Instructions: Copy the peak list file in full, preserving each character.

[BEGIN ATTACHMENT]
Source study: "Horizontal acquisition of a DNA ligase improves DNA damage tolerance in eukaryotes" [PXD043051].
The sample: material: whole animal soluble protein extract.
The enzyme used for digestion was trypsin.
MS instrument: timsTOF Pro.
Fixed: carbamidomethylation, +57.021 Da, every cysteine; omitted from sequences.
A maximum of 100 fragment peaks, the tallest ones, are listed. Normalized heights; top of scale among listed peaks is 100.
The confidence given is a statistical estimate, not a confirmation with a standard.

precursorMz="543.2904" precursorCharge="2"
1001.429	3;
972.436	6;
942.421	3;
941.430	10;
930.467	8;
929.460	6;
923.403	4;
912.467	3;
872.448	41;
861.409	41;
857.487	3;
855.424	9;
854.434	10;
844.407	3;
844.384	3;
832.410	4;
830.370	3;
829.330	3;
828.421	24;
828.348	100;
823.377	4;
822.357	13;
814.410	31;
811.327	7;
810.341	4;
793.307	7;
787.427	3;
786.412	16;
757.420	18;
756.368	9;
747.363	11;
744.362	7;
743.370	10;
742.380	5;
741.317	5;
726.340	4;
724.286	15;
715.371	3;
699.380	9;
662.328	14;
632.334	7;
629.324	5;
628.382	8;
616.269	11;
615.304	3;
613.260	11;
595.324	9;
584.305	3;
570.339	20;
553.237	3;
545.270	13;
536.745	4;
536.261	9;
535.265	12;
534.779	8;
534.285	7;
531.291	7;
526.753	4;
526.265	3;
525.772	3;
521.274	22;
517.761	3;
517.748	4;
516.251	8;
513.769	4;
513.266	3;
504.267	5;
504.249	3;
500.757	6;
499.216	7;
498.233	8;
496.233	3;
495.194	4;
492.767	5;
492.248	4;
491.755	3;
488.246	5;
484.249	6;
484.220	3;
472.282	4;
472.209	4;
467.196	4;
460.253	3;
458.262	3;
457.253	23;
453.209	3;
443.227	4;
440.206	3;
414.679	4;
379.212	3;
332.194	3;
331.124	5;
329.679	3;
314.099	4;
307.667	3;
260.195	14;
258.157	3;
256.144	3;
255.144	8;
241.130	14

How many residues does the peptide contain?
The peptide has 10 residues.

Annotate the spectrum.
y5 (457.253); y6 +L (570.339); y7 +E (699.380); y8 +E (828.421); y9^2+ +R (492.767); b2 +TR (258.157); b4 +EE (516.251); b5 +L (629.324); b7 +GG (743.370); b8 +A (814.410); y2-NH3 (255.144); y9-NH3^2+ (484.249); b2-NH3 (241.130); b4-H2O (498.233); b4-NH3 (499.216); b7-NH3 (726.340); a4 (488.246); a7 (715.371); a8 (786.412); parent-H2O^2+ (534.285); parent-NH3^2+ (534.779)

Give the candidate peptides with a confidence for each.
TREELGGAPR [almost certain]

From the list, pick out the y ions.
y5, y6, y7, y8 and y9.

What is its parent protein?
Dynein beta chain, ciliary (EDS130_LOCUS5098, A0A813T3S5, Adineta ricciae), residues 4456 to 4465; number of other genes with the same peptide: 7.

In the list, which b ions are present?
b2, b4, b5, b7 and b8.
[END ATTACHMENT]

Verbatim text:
Source study: "Horizontal acquisition of a DNA ligase improves DNA damage tolerance in eukaryotes" [PXD043051].
The sample: material: whole animal soluble protein extract.
The enzyme used for digestion was trypsin.
MS instrument: timsTOF Pro.
Fixed: carbamidomethylation, +57.021 Da, every cysteine; omitted from sequences.
A maximum of 100 fragment peaks, the tallest ones, are listed. Normalized heights; top of scale among listed peaks is 100.
The confidence given is a statistical estimate, not a confirmation with a standard.

precursorMz="543.2904" precursorCharge="2"
1001.429	3;
972.436	6;
942.421	3;
941.430	10;
930.467	8;
929.460	6;
923.403	4;
912.467	3;
872.448	41;
861.409	41;
857.487	3;
855.424	9;
854.434	10;
844.407	3;
844.384	3;
832.410	4;
830.370	3;
829.330	3;
828.421	24;
828.348	100;
823.377	4;
822.357	13;
814.410	31;
811.327	7;
810.341	4;
793.307	7;
787.427	3;
786.412	16;
757.420	18;
756.368	9;
747.363	11;
744.362	7;
743.370	10;
742.380	5;
741.317	5;
726.340	4;
724.286	15;
715.371	3;
699.380	9;
662.328	14;
632.334	7;
629.324	5;
628.382	8;
616.269	11;
615.304	3;
613.260	11;
595.324	9;
584.305	3;
570.339	20;
553.237	3;
545.270	13;
536.745	4;
536.261	9;
535.265	12;
534.779	8;
534.285	7;
531.291	7;
526.753	4;
526.265	3;
525.772	3;
521.274	22;
517.761	3;
517.748	4;
516.251	8;
513.769	4;
513.266	3;
504.267	5;
504.249	3;
500.757	6;
499.216	7;
498.233	8;
496.233	3;
495.194	4;
492.767	5;
492.248	4;
491.755	3;
488.246	5;
484.249	6;
484.220	3;
472.282	4;
472.209	4;
467.196	4;
460.253	3;
458.262	3;
457.253	23;
453.209	3;
443.227	4;
440.206	3;
414.679	4;
379.212	3;
332.194	3;
331.124	5;
329.679	3;
314.099	4;
307.667	3;
260.195	14;
258.157	3;
256.144	3;
255.144	8;
241.130	14

How many residues does the peptide contain?
The peptide has 10 residues.

Annotate the spectrum.
y5 (457.253); y6 +L (570.339); y7 +E (699.380); y8 +E (828.421); y9^2+ +R (492.767); b2 +TR (258.157); b4 +EE (516.251); b5 +L (629.324); b7 +GG (743.370); b8 +A (814.410); y2-NH3 (255.144); y9-NH3^2+ (484.249); b2-NH3 (241.130); b4-H2O (498.233); b4-NH3 (499.216); b7-NH3 (726.340); a4 (488.246); a7 (715.371); a8 (786.412); parent-H2O^2+ (534.285); parent-NH3^2+ (534.779)

Give the candidate peptides with a confidence for each.
TREELGGAPR [almost certain]

From the list, pick out the y ions.
y5, y6, y7, y8 and y9.

What is its parent protein?
Dynein beta chain, ciliary (EDS130_LOCUS5098, A0A813T3S5, Adineta ricciae), residues 4456 to 4465; number of other genes with the same peptide: 7.

In the list, which b ions are present?
b2, b4, b5, b7 and b8.